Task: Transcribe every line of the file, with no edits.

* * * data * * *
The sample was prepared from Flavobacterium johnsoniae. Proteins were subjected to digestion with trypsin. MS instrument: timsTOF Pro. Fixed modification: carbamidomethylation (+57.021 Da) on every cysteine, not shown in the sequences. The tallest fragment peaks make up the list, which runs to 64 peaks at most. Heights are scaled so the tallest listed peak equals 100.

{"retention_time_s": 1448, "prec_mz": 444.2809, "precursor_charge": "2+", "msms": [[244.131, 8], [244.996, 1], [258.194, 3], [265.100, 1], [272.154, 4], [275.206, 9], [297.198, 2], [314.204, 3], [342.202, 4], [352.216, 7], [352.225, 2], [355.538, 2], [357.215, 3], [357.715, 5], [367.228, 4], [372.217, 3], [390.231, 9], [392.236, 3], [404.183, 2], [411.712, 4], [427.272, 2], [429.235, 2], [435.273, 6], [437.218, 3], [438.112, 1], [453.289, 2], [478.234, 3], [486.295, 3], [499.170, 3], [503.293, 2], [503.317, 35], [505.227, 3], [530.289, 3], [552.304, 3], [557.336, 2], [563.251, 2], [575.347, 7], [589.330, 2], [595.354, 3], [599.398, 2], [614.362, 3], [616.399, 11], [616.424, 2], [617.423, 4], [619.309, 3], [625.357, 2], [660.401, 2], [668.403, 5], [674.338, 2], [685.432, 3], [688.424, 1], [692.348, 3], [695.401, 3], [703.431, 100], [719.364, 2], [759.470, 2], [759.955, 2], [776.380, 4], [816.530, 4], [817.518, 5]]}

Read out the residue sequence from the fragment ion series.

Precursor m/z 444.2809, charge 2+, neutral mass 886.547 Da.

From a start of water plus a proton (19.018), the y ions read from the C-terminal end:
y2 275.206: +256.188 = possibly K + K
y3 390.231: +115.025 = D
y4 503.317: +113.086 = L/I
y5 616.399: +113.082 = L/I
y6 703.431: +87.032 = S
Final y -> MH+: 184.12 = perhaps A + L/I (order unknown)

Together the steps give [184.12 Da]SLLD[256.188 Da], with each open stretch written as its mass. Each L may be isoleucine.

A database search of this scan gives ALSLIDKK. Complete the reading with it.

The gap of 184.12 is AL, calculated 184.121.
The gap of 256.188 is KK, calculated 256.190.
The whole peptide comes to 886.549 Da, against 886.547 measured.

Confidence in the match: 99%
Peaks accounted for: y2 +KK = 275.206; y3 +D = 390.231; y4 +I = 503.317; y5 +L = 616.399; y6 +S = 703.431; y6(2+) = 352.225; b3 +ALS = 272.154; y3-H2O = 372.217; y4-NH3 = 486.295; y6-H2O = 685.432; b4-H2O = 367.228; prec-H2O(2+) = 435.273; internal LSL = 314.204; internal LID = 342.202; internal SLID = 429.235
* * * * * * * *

The sample was prepared from Flavobacterium johnsoniae. Proteins were subjected to digestion with trypsin. MS instrument: timsTOF Pro. Fixed modification: carbamidomethylation (+57.021 Da) on every cysteine, not shown in the sequences. The tallest fragment peaks make up the list, which runs to 64 peaks at most. Heights are scaled so the tallest listed peak equals 100.

{"retention_time_s": 1448, "prec_mz": 444.2809, "precursor_charge": "2+", "msms": [[244.131, 8], [244.996, 1], [258.194, 3], [265.100, 1], [272.154, 4], [275.206, 9], [297.198, 2], [314.204, 3], [342.202, 4], [352.216, 7], [352.225, 2], [355.538, 2], [357.215, 3], [357.715, 5], [367.228, 4], [372.217, 3], [390.231, 9], [392.236, 3], [404.183, 2], [411.712, 4], [427.272, 2], [429.235, 2], [435.273, 6], [437.218, 3], [438.112, 1], [453.289, 2], [478.234, 3], [486.295, 3], [499.170, 3], [503.293, 2], [503.317, 35], [505.227, 3], [530.289, 3], [552.304, 3], [557.336, 2], [563.251, 2], [575.347, 7], [589.330, 2], [595.354, 3], [599.398, 2], [614.362, 3], [616.399, 11], [616.424, 2], [617.423, 4], [619.309, 3], [625.357, 2], [660.401, 2], [668.403, 5], [674.338, 2], [685.432, 3], [688.424, 1], [692.348, 3], [695.401, 3], [703.431, 100], [719.364, 2], [759.470, 2], [759.955, 2], [776.380, 4], [816.530, 4], [817.518, 5]]}

Read out the residue sequence from the fragment ion series.

Precursor m/z 444.2809, charge 2+, neutral mass 886.547 Da.

From a start of water plus a proton (19.018), the y ions read from the C-terminal end:
y2 275.206: +256.188 = possibly K + K
y3 390.231: +115.025 = D
y4 503.317: +113.086 = L/I
y5 616.399: +113.082 = L/I
y6 703.431: +87.032 = S
Final y -> MH+: 184.12 = perhaps A + L/I (order unknown)

Together the steps give [184.12 Da]SLLD[256.188 Da], with each open stretch written as its mass. Each L may be isoleucine.

A database search of this scan gives ALSLIDKK. Complete the reading with it.

The gap of 184.12 is AL, calculated 184.121.
The gap of 256.188 is KK, calculated 256.190.
The whole peptide comes to 886.549 Da, against 886.547 measured.

Confidence in the match: 99%
Peaks accounted for: y2 +KK = 275.206; y3 +D = 390.231; y4 +I = 503.317; y5 +L = 616.399; y6 +S = 703.431; y6(2+) = 352.225; b3 +ALS = 272.154; y3-H2O = 372.217; y4-NH3 = 486.295; y6-H2O = 685.432; b4-H2O = 367.228; prec-H2O(2+) = 435.273; internal LSL = 314.204; internal LID = 342.202; internal SLID = 429.235